Literary Fiction

Letter from a Rebel

By

This book will launch on Feb 9, 2021. Currently, only those with the link can see it. 🔒
Synopsis

The year is 2025. The societal tensions that have been building have now erupted, dispelling any sense of national unity. Revolution and civil war are both now openly discussed with a sense of inevitability. As a result, those with their hands on the levers of power are seeking war with China as a potential remedy to this instability.

In the hope that he can do something to prevent this war and the resulting horrific loss of life, Philip DuBose sits in a vacant warehouse in New Orleans, rifle at his side. As he waits, he composes an email to his best friend reflecting on his life, and how he, and we as a society, arrived at this precipice. No revolutionary blinded by an ideology, Philip calls himself a rebel, driven by his love of humanity. Will he pull the trigger? Will he kill the most vocal proponent of this war? Will it even make any difference?

Dear Mike,


            Tomorrow morning I am going to kill Mark Murphy. By the time you read this he will already be dead. I can imagine how crazy this is going to seem to you, so I’ll try my best to explain. 


            I didn’t plan on writing anything because I don’t want this to be about some “assassin’s manifesto,” something that would wind up on the internet and get misconstrued to justify things I would never want anything to do with. But as I walked here earlier, I realized that I should provide some sort of explanation. Because I know that if I don’t then others will do it for me anyway.


            It feels kind of surreal to be sitting here on the second floor of this vacant, centuries-old warehouse. The exposed wooden rafters, brick walls, and large windows with a view of the bridge would’ve been well suited for a cocktail bar ten years ago. Instead I’m sitting here alone, next to this hunting rifle I bought at a gun show in Kenner. I’m trying to avoid the summer sun coming through the window, and the family of mice that keep scurrying back and forth. I’m trying to stay focused on what I’m going to do, and not think about my mother and the grief she is about to bear. 

But how many grieving mothers are there about to be? American mothers and Chinese mothers and mothers in countries caught in the middle, all mourning the loss of their children who were sent to fight and kill one another? The potential suffering that is just beginning to break the horizon and enter the realm of certainty is terrifying. And it’s not hyperbole to say that millions, or tens or hundreds of millions, of people could die. Death and destruction on an untold scale is racing toward us, Mike.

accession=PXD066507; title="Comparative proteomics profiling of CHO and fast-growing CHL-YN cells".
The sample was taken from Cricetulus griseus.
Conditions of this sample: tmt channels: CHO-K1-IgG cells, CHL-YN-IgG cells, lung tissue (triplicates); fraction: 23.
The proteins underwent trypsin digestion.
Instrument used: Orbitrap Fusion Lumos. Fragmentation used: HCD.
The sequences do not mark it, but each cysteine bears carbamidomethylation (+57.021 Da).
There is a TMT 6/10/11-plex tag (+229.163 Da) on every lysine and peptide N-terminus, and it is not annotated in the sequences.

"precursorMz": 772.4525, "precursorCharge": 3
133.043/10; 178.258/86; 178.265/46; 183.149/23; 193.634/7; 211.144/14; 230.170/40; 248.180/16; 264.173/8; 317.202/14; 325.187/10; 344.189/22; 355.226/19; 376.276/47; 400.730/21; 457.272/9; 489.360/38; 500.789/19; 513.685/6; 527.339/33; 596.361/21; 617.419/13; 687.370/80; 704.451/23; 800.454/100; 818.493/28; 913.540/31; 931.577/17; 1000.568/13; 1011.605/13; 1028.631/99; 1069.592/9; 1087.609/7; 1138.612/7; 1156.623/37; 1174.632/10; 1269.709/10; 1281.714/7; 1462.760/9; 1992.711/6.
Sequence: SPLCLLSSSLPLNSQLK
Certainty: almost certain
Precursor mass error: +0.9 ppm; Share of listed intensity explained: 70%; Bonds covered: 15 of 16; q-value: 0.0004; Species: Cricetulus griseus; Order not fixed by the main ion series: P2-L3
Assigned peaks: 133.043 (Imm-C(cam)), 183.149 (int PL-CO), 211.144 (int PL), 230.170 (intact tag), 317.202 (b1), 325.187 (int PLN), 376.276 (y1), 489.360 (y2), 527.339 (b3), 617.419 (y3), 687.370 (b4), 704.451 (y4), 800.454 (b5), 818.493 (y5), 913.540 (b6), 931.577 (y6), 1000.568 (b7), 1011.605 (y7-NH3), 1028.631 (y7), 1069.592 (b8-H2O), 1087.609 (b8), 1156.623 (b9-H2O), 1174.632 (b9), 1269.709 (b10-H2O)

It’s hard for us to admit that this impending disaster is real because our bubble had felt so damn comfortable and safe. It made life easy to bear. The smoke we saw on the horizon from our office window was in a poor Black neighborhood. The violence occurring there didn’t concern us. The Asian man who was beaten in Metairie was the victim of some redneck in a MAGA hat. But that didn’t concern us either. Things would get worked out, we thought. 

We all wanted to stick our heads in the sand while the fissures in society kept getting deeper. We wanted to return to normal.  But there’s no normal for us to return to. We aren’t going back to anything. We’re only going forward toward the dark, barren future of a crumbling empire that has been rotting from within and is desperately seeking to reassert itself once more lest it completely fall apart.

            And I know what you’re going to say: “Things aren’t that bad.” You’ll tell me I’m overreacting. You did so for years. But now, Mike? I expect that from the others we work with, but I expect more from you. 

We’ve passed the point of midterm elections or some circuit judge’s ruling making any sort of difference. As we cheered those minor victories over the years, extremists were staging a well-conceived and executed coup in our major institutions. And now they’re leading us to war.

It’s not hard to see who these people are once you start to look. But that’s the genius of their ideology. We aren’t supposed to look. We’re supposed to look at advertisements and buy things. We’re supposed to look at the news and get outraged by some politically incorrect statement made by some politically incorrect politician. We’re supposed to look at the new reality television show and laugh at how outlandish it is. But we’re not supposed to look at how our country is being run by men who believe in only the will to power. Men who use capitalism, and Jesus, and democracy as cloaks to disguise their true ideology: nihilistic consumerism. An ideology that believes in nothing but the need to keep consuming in ever-increasing amounts, at the expense of everything else. These men have hijacked our society. Men who desire nothing but the acquisition of more power and wealth. In their ideology, the more power and wealth one has the more intrinsic worth one has.  These men lie and deceive with a casual ease because they don’t believe in anything. There are no rules, morals, or ethics. There is only power. The consumption of these men is bound by nothing—not by a compassionate god, nor by an a priori ethics, nor by legal constraint.  They consume without regard for consequence. If there is something they cannot buy then they take it by force. They rape flesh as easily as they rape nations. Many will proclaim Jesus as they do so, because in their ideology actions don’t matter. What matters is a proclamation of Christ and a rabid belief in their own chosen divinity. The fact that they are in a position of power, and have proclaimed Jesus, is all the evidence required to indicate their privileged status. In a cynical repurposing of Nietzsche's critique of Christianity, these men have cast aside the Jesus who sides with the meek and have instead recast him as a mascot to the rich and powerful as a way to legitimize their rule. And some of these men actually believe the tenet that: “If I say I’m Christian and accept Jesus, then I can rape, pillage, and plunder and I am saved; I am chosen.”